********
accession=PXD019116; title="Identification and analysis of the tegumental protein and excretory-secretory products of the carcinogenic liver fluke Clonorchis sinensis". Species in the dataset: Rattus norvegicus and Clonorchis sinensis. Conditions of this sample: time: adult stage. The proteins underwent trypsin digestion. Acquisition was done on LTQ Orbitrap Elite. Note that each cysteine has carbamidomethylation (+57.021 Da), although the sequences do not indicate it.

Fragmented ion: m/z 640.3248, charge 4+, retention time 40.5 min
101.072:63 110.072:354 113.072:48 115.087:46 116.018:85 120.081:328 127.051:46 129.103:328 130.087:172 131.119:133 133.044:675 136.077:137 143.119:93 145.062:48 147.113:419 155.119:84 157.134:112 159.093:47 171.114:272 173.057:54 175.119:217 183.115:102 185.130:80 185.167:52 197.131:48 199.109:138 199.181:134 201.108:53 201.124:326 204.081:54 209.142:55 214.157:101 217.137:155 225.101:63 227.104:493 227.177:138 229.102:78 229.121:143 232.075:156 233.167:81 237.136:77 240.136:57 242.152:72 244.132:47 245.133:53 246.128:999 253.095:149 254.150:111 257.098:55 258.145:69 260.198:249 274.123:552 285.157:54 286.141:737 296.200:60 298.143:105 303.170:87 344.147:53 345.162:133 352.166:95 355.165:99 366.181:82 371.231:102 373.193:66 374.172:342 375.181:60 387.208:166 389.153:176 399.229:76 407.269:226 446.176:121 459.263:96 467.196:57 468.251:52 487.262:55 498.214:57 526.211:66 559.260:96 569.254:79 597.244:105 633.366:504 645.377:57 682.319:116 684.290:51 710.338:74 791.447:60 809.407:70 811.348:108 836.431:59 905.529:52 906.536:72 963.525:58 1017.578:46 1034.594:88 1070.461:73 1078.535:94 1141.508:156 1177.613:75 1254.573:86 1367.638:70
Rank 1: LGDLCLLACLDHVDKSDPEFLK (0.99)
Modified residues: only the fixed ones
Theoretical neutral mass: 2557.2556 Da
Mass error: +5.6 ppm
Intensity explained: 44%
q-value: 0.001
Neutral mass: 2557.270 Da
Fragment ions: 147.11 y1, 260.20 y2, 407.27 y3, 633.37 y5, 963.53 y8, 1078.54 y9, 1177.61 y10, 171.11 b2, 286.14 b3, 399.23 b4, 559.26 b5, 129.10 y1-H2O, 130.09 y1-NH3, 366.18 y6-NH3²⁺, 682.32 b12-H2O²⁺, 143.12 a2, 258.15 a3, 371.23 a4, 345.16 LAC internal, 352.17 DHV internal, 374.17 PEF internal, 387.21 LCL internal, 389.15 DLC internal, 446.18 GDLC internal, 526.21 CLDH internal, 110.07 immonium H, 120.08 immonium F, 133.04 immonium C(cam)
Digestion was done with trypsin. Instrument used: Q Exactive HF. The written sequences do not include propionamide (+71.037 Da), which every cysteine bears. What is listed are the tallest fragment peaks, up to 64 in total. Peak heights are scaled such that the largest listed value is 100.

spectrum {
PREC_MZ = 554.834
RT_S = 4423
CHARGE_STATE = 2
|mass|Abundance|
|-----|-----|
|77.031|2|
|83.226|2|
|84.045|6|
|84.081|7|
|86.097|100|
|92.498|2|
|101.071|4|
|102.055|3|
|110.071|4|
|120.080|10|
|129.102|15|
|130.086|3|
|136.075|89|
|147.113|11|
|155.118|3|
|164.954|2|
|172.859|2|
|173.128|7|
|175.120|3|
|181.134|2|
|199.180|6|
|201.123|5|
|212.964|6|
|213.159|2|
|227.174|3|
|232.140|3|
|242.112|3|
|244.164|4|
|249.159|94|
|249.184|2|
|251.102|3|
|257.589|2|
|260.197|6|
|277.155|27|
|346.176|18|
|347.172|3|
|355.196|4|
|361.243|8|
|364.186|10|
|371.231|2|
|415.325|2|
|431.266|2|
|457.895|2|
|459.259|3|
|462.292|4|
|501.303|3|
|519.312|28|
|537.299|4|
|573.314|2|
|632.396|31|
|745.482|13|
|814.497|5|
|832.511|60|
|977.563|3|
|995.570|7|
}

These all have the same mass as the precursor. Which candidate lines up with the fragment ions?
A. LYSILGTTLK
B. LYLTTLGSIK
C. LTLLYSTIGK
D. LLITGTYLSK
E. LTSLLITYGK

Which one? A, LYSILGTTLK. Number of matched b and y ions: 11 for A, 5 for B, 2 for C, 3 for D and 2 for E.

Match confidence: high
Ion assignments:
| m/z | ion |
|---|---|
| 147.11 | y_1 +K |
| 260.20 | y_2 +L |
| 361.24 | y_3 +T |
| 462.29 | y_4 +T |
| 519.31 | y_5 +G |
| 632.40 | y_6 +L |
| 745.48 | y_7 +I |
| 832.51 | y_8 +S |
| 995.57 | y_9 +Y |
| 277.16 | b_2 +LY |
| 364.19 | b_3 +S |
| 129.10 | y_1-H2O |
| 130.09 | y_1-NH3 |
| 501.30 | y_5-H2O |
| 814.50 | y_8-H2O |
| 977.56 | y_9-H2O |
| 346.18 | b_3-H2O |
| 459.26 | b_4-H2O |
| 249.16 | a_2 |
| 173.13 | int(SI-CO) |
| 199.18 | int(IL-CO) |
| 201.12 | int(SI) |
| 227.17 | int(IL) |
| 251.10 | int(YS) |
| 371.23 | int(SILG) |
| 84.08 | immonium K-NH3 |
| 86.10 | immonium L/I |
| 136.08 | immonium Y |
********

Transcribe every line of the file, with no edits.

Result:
accession=PXD019116; title="Identification and analysis of the tegumental protein and excretory-secretory products of the carcinogenic liver fluke Clonorchis sinensis". Species in the dataset: Rattus norvegicus and Clonorchis sinensis. Conditions of this sample: time: adult stage. The proteins underwent trypsin digestion. Acquisition was done on LTQ Orbitrap Elite. Note that each cysteine has carbamidomethylation (+57.021 Da), although the sequences do not indicate it.

Fragmented ion: m/z 640.3248, charge 4+, retention time 40.5 min
101.072:63 110.072:354 113.072:48 115.087:46 116.018:85 120.081:328 127.051:46 129.103:328 130.087:172 131.119:133 133.044:675 136.077:137 143.119:93 145.062:48 147.113:419 155.119:84 157.134:112 159.093:47 171.114:272 173.057:54 175.119:217 183.115:102 185.130:80 185.167:52 197.131:48 199.109:138 199.181:134 201.108:53 201.124:326 204.081:54 209.142:55 214.157:101 217.137:155 225.101:63 227.104:493 227.177:138 229.102:78 229.121:143 232.075:156 233.167:81 237.136:77 240.136:57 242.152:72 244.132:47 245.133:53 246.128:999 253.095:149 254.150:111 257.098:55 258.145:69 260.198:249 274.123:552 285.157:54 286.141:737 296.200:60 298.143:105 303.170:87 344.147:53 345.162:133 352.166:95 355.165:99 366.181:82 371.231:102 373.193:66 374.172:342 375.181:60 387.208:166 389.153:176 399.229:76 407.269:226 446.176:121 459.263:96 467.196:57 468.251:52 487.262:55 498.214:57 526.211:66 559.260:96 569.254:79 597.244:105 633.366:504 645.377:57 682.319:116 684.290:51 710.338:74 791.447:60 809.407:70 811.348:108 836.431:59 905.529:52 906.536:72 963.525:58 1017.578:46 1034.594:88 1070.461:73 1078.535:94 1141.508:156 1177.613:75 1254.573:86 1367.638:70
Rank 1: LGDLCLLACLDHVDKSDPEFLK (0.99)
Modified residues: only the fixed ones
Theoretical neutral mass: 2557.2556 Da
Mass error: +5.6 ppm
Intensity explained: 44%
q-value: 0.001
Neutral mass: 2557.270 Da
Fragment ions: 147.11 y1, 260.20 y2, 407.27 y3, 633.37 y5, 963.53 y8, 1078.54 y9, 1177.61 y10, 171.11 b2, 286.14 b3, 399.23 b4, 559.26 b5, 129.10 y1-H2O, 130.09 y1-NH3, 366.18 y6-NH3²⁺, 682.32 b12-H2O²⁺, 143.12 a2, 258.15 a3, 371.23 a4, 345.16 LAC internal, 352.17 DHV internal, 374.17 PEF internal, 387.21 LCL internal, 389.15 DLC internal, 446.18 GDLC internal, 526.21 CLDH internal, 110.07 immonium H, 120.08 immonium F, 133.04 immonium C(cam)
Digestion was done with trypsin. Instrument used: Q Exactive HF. The written sequences do not include propionamide (+71.037 Da), which every cysteine bears. What is listed are the tallest fragment peaks, up to 64 in total. Peak heights are scaled such that the largest listed value is 100.

spectrum {
PREC_MZ = 554.834
RT_S = 4423
CHARGE_STATE = 2
|mass|Abundance|
|-----|-----|
|77.031|2|
|83.226|2|
|84.045|6|
|84.081|7|
|86.097|100|
|92.498|2|
|101.071|4|
|102.055|3|
|110.071|4|
|120.080|10|
|129.102|15|
|130.086|3|
|136.075|89|
|147.113|11|
|155.118|3|
|164.954|2|
|172.859|2|
|173.128|7|
|175.120|3|
|181.134|2|
|199.180|6|
|201.123|5|
|212.964|6|
|213.159|2|
|227.174|3|
|232.140|3|
|242.112|3|
|244.164|4|
|249.159|94|
|249.184|2|
|251.102|3|
|257.589|2|
|260.197|6|
|277.155|27|
|346.176|18|
|347.172|3|
|355.196|4|
|361.243|8|
|364.186|10|
|371.231|2|
|415.325|2|
|431.266|2|
|457.895|2|
|459.259|3|
|462.292|4|
|501.303|3|
|519.312|28|
|537.299|4|
|573.314|2|
|632.396|31|
|745.482|13|
|814.497|5|
|832.511|60|
|977.563|3|
|995.570|7|
}

These all have the same mass as the precursor. Which candidate lines up with the fragment ions?
A. LYSILGTTLK
B. LYLTTLGSIK
C. LTLLYSTIGK
D. LLITGTYLSK
E. LTSLLITYGK

Which one? A, LYSILGTTLK. Number of matched b and y ions: 11 for A, 5 for B, 2 for C, 3 for D and 2 for E.

Match confidence: high
Ion assignments:
| m/z | ion |
|---|---|
| 147.11 | y_1 +K |
| 260.20 | y_2 +L |
| 361.24 | y_3 +T |
| 462.29 | y_4 +T |
| 519.31 | y_5 +G |
| 632.40 | y_6 +L |
| 745.48 | y_7 +I |
| 832.51 | y_8 +S |
| 995.57 | y_9 +Y |
| 277.16 | b_2 +LY |
| 364.19 | b_3 +S |
| 129.10 | y_1-H2O |
| 130.09 | y_1-NH3 |
| 501.30 | y_5-H2O |
| 814.50 | y_8-H2O |
| 977.56 | y_9-H2O |
| 346.18 | b_3-H2O |
| 459.26 | b_4-H2O |
| 249.16 | a_2 |
| 173.13 | int(SI-CO) |
| 199.18 | int(IL-CO) |
| 201.12 | int(SI) |
| 227.17 | int(IL) |
| 251.10 | int(YS) |
| 371.23 | int(SILG) |
| 84.08 | immonium K-NH3 |
| 86.10 | immonium L/I |
| 136.08 | immonium Y |